ues in the table for each long-range actuarial measure are generally from dif-

ferent stochastic simulations.

The median stochastic estimates displayed in table VI.E1 are, in general,

slightly more optimistic than the intermediate-alternative scenario-based

estimates. The median estimate of the long-range actuarial balance is -2.63

percent of taxable payroll, about 0.09 percentage point higher than projected

under the intermediate assumptions. The median projected year that cost first

exceeds non-interest income (as it did in 2010, 2011, and 2012), and remains

in excess of non-interest income throughout the remainder of the long-range

period, is 2013. This is the same year as projected under the intermediate

assumptions. The median year that asset reserves first become depleted is

2033, also the same as projected under the intermediate assumptions. The

median estimates of the annual cost rate for the 75th year of the projection

period are 17.54 percent of taxable payroll and 5.80 percent of gross domes-

tic product (GDP). The comparable estimates under the intermediate

assumptions are 18.01 percent of payroll and 6.20 percent of GDP.

A comparison of the 95-percent confidence interval to the range of variation

defined by the traditional low-cost and high-cost alternatives follows. For

three measures in table VI.E1 (the actuarial balance, the open group

unfunded obligation, and the first year asset reserves become depleted), the

95-percent stochastic confidence interval is narrower than the range defined

by the low-cost and high-cost alternatives. In other words, for these mea-

sures, the range defined by the low-cost and high-cost alternatives contains

the 95-percent confidence interval of the stochastic modeling projections.

For the remaining three measures (the first year cost exceeds non-interest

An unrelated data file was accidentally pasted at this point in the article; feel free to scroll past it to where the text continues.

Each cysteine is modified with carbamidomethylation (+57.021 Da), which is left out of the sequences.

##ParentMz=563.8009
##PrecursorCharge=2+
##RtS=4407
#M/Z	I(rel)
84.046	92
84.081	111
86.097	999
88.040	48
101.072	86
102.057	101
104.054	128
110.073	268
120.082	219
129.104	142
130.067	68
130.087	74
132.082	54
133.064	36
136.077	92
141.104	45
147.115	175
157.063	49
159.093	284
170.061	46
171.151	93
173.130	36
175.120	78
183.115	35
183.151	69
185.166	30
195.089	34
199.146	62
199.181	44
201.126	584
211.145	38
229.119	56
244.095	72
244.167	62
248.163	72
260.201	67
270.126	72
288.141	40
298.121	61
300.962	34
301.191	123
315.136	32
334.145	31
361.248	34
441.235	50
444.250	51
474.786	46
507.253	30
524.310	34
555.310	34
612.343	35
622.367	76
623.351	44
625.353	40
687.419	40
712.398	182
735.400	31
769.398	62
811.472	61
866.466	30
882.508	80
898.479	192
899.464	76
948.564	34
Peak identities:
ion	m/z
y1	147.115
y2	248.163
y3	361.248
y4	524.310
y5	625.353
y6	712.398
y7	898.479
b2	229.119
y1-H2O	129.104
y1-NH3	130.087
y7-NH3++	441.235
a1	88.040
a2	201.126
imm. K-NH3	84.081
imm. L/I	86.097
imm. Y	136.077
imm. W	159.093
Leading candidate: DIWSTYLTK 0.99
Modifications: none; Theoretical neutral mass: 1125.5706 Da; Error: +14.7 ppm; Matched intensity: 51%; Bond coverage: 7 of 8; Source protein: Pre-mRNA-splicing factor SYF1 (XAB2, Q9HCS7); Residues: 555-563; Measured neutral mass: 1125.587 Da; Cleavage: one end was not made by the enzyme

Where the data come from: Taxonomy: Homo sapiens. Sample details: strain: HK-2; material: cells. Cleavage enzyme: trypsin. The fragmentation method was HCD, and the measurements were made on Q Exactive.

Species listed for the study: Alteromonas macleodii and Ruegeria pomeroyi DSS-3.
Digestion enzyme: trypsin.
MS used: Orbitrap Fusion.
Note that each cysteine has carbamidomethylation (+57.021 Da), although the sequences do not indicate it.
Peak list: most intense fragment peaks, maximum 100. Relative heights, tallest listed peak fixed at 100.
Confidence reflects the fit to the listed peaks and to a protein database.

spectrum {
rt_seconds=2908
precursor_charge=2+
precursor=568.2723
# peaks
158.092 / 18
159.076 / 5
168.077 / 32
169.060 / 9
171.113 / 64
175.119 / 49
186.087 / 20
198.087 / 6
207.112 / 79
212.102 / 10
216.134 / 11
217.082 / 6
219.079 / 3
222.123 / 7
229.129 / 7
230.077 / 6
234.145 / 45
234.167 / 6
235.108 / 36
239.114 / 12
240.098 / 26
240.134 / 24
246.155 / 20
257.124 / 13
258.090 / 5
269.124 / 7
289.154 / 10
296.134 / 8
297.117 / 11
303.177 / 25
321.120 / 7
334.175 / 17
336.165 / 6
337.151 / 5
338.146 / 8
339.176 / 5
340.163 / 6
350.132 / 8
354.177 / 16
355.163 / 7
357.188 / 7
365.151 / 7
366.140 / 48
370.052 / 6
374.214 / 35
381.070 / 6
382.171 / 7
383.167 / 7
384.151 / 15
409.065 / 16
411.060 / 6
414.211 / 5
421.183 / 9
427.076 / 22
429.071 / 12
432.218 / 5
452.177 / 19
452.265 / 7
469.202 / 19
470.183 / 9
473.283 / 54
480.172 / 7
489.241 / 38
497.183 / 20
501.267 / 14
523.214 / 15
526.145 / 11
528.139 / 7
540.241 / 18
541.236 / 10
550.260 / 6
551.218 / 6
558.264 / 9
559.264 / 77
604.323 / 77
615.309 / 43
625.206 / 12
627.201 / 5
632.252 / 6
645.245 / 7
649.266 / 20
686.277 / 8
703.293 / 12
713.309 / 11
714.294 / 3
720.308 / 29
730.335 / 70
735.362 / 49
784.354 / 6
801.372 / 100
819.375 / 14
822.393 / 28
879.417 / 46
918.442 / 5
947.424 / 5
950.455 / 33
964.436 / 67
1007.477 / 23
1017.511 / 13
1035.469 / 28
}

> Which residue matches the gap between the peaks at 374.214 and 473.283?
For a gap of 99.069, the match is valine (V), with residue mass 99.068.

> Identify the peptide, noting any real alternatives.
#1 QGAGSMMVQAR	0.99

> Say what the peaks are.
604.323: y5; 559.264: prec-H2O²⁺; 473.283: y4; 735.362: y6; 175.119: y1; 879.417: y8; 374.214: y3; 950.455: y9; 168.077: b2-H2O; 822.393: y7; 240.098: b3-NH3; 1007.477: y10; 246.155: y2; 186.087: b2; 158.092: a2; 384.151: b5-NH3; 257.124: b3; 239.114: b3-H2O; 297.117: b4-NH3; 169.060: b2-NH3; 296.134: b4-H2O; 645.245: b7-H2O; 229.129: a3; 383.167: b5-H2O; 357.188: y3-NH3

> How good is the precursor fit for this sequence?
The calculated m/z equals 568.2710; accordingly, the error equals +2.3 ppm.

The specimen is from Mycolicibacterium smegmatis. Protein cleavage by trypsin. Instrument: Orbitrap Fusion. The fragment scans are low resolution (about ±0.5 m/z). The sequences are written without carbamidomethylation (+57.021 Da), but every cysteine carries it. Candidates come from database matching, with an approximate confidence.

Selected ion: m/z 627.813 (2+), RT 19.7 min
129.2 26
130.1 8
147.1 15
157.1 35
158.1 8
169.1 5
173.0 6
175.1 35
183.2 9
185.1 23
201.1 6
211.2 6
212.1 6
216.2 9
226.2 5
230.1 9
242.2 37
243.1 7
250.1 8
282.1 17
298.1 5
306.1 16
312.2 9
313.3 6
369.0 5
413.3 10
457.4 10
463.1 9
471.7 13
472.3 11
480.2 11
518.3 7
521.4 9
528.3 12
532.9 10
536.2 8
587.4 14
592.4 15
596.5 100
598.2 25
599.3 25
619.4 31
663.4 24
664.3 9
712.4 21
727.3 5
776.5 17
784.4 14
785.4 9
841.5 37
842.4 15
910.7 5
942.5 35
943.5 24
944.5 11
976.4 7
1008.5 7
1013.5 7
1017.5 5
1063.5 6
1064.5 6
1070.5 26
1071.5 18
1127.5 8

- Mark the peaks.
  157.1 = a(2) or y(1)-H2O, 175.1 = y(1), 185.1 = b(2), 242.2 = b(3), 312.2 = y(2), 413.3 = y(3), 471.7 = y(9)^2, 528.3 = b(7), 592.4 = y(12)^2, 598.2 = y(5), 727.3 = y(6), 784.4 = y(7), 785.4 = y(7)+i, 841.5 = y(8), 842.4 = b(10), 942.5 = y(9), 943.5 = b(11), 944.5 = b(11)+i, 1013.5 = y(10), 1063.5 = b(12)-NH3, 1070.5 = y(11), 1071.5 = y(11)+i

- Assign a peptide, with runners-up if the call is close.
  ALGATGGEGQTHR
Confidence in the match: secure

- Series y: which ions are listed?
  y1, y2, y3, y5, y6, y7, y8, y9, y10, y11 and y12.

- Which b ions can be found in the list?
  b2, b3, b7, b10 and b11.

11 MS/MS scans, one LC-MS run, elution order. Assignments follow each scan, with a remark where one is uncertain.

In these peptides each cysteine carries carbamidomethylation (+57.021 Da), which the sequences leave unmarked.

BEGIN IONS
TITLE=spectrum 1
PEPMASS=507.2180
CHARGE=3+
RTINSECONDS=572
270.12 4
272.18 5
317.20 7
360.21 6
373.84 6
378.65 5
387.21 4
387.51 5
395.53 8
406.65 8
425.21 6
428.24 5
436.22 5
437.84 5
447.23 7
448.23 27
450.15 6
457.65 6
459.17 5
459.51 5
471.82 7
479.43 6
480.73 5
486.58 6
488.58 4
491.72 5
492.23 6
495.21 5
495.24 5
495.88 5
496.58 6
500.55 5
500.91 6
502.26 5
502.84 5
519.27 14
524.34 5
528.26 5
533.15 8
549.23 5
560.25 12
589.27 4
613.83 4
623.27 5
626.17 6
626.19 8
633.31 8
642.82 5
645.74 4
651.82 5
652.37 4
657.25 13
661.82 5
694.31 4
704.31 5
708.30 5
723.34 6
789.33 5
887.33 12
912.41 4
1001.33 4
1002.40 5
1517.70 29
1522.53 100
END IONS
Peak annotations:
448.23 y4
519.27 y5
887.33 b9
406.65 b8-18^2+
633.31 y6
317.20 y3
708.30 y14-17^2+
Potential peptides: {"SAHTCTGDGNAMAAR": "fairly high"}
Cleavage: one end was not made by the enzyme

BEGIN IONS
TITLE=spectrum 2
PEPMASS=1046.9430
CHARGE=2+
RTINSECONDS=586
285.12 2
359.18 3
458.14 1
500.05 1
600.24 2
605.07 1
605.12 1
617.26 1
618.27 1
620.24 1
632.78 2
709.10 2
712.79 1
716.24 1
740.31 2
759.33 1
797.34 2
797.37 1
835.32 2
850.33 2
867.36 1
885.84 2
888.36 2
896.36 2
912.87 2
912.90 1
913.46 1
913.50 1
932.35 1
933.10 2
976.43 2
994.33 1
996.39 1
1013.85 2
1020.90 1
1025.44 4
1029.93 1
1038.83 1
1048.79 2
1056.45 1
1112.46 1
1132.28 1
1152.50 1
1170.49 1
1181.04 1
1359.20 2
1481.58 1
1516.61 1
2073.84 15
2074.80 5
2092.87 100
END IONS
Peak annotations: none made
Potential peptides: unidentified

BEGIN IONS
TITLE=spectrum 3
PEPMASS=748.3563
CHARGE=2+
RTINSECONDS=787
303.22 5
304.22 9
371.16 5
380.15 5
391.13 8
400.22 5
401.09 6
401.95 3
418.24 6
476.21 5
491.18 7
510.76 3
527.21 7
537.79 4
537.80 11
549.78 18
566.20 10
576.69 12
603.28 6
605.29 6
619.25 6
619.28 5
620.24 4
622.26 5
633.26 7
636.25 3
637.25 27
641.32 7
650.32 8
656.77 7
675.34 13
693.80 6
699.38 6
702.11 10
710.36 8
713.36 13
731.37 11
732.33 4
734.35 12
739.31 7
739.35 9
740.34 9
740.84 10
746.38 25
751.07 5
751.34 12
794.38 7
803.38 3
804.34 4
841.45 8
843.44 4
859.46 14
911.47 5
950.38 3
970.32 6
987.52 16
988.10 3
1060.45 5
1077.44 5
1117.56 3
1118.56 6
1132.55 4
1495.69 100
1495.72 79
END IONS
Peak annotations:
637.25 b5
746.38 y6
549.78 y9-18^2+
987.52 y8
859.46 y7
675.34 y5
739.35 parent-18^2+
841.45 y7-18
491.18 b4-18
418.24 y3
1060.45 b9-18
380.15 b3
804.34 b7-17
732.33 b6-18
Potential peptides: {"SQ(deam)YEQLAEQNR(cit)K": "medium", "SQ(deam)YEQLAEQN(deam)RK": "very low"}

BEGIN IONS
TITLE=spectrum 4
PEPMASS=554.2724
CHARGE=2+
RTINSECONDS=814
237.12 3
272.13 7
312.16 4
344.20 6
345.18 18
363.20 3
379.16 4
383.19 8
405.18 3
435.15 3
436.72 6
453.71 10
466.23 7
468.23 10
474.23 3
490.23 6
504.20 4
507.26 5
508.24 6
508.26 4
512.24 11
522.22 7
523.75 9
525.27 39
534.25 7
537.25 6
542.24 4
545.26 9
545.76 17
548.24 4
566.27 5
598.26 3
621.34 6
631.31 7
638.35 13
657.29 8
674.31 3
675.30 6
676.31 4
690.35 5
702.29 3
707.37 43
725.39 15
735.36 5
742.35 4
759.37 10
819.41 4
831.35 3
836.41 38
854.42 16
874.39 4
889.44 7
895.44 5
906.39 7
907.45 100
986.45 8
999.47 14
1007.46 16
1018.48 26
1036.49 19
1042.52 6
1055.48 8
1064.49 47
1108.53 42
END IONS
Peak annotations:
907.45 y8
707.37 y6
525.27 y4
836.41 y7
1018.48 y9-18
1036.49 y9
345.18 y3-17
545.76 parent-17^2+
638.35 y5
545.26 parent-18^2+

income and remains in excess through 2087, the annual cost in the 75th year

as a percent of taxable payroll, and the annual cost in the 75th year as a per-

cent of GDP), one or both of the bounds of the 95-percent stochastic confi-

dence interval fall outside the range defined by the low-cost and high-cost

alternatives.

**191
**

*Stochastic Projections
*

**Table VI.E1.—Long-Range Estimates Relating to the Actuarial Status of
the Combined OASDI Program
**

[Comparison of scenario-based and stochastic results]

Traditional

scenario-based model

Stochastic model

Interme-

diateLow-

costHigh-

cost

Median

50th

percentile

80-percent

confidence interval

95-percent

confidence interval

10th

percentile

90th

percentile

2.5th

percentile

97.5th

percentile

Actuarial balance . . . . . .

-2.72-0.19-5.93

-2.63

-4.04

-1.17

-4.84

-0.34

Open group unfunded

obligation (in trillions)

$9.6$0.2$20.6

$9.4

$15.2

$4.2

$18.8

$0.9

First projected year cost

exceeds non-interest

income and remains in

excess through 2087a .

aCost also exceeded non-interest income in 2010, 2011, and 2012.

201320132013

2013

2013

b

bFor this percentile, cost does not exceed non-interest income in 2087.

2013

b

First year asset reserves

become depletedc . . . .

cFor some stochastic simulations, the first year in which trust fund reserves become depleted does not indi-

cate a permanent depletion of reserves.

203320682027

2033

2029

2039

2028

2044

Annual cost in 75th year

(percent of taxable

payroll) . . . . . . . . . . . .

18.0113.1525.36

17.54

12.95

22.70

10.83

26.05

Annual cost in 75th year

(percent of GDP). . . . .

6.204.938.03

5.80

3.70

7.69

2.98

8.86

*Appendices
*

**192
**

F. ESTIMATES FOR OASDI AND HI, SEPARATE AND COMBINED

In this appendix, the Trustees present long-range actuarial estimates for the

OASDI and Hospital Insurance (HI) programs both separately and on a com-

bined basis. These estimates facilitate analysis of the adequacy of the income

and asset reserves of these programs relative to their cost under current law.

This appendix does not include estimates for the Supplementary Medical

Insurance (SMI) program because adequate financing is guaranteed in the

law, and because the SMI program is not financed through a payroll tax. For

more information on Medicare estimates, please see the 2013 Medicare

Trustees Report.

The information in this appendix on combined operations, while significant,

should not obscure the analysis of the financial status of the individual trust

funds, which are legally separate and cannot be commingled. In addition, the

factors which determine the costs of the OASI, DI, and HI programs differ

substantially.

Assessing Payment Adequacy and Updating Payments